One Drop just landed a $98.7M deal with Bayer — and we got the details from CEO Jeff Dachis. The timing of this deal is nothing short of impeccable: less than a year after the life sciences giant led One Drop’s Series B with a $40M investment, and amidst a veritable funding frenzy aimed at growing digital health companies focused on chronic condition management. So, how is One Drop planning to use this investment (part Series C/part development fees) to expand their data science platform known for diabetes and hypertension into some of Bayer’s biggest areas of focus — cardiology, oncology, and women’s health? And how does this even-closer relationship with such a consumer health brand help One Drop further evolve the retail side of its go-to-market strategy? Don’t forget — One Drop is sold direct-to-consumer via CVS, Walmart, and Amazon in addition to the more traditional routes via employers and payers. It’s a full breakdown of the deal and a walk through the key points of differentiation Jeff sees as integral to shaping One Drop’s move for greater global market share.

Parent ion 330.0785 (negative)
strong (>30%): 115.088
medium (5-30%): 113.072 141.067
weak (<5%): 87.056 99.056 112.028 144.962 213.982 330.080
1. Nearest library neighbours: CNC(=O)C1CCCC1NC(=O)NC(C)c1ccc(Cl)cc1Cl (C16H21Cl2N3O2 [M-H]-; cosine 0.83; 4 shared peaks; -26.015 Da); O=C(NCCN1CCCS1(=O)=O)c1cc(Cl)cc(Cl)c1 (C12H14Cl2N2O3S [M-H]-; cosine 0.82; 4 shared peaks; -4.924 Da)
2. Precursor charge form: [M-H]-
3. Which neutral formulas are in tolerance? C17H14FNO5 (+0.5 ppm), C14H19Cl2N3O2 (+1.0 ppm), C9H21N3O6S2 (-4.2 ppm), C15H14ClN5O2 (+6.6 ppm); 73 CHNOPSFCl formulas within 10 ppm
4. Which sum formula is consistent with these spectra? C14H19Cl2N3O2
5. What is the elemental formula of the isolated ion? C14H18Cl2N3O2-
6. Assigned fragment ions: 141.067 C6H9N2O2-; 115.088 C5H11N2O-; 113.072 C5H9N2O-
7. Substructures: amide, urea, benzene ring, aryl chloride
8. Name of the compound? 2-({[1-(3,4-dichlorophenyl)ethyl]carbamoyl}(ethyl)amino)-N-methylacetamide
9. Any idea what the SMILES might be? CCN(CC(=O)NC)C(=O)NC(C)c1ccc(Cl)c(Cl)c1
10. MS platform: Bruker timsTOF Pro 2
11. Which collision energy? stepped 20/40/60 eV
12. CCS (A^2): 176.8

From his vantage point at the helm of one of healthcare’s biggest IT infrastructure companies, Change Healthcare’s President & CEO, Neil de Crescenzo, has an unrivaled perspective at how covid19 has impacted hospital systems and payers. His business builds the “connective tissue” that not only supports the administrative management and patient engagement aspects of “Big Healthcare,” but it also literally helps those organizations make money, processing about $1.5 Trillion in claims each year. So, what’s he seen so far in 2020? And what’s ahead for 2021? Neil stops by to talk about current challenges facing healthcare provider orgs and payers — and what’s ahead in the “new” healthcare economy where “change” is the only constant. From HHS’s new interoperability rules to telehealth and the more dispersed healthcare system it will inevitably create, we dive into all things future of health including the details behind Change’s two recent health tech acquisitions (each over $200M), what Neil thinks about the Teladoc-Livongo merger, and how digital health startups have an unprecedented opportunity to help expand the healthcare system beyond its traditional footprint.